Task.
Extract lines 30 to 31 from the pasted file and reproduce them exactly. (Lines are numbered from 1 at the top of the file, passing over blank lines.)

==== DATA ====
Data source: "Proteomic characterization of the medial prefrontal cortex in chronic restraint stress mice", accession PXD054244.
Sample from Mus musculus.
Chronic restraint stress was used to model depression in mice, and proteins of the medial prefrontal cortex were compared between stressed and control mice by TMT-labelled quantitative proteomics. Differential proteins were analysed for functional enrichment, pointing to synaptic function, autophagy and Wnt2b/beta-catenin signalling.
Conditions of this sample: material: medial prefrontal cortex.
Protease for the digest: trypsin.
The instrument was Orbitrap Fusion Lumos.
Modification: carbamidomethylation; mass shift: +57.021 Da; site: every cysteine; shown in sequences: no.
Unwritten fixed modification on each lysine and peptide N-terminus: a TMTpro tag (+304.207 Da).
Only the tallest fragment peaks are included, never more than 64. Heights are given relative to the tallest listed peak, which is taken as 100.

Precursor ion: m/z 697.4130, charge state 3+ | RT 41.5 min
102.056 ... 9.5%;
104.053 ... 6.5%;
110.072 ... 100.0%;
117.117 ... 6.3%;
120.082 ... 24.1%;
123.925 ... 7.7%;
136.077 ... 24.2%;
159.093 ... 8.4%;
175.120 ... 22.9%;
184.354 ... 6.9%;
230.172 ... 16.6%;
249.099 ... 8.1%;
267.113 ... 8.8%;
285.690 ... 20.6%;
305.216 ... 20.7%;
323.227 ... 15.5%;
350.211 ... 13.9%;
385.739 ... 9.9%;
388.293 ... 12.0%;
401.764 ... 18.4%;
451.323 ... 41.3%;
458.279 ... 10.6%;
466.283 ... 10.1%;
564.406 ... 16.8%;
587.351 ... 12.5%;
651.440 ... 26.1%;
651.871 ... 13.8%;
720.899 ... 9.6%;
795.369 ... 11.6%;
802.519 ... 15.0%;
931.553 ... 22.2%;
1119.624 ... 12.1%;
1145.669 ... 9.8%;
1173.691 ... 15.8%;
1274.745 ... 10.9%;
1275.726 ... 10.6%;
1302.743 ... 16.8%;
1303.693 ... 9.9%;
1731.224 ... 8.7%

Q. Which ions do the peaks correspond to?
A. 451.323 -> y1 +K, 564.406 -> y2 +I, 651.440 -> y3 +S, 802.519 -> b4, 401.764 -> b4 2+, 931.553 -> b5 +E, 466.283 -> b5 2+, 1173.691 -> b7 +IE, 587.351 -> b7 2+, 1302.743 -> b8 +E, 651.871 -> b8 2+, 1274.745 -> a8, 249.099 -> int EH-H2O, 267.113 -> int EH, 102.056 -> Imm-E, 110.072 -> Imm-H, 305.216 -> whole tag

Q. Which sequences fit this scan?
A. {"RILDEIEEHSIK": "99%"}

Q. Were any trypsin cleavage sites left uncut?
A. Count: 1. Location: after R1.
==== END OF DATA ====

401.764 ... 18.4%;
451.323 ... 41.3%;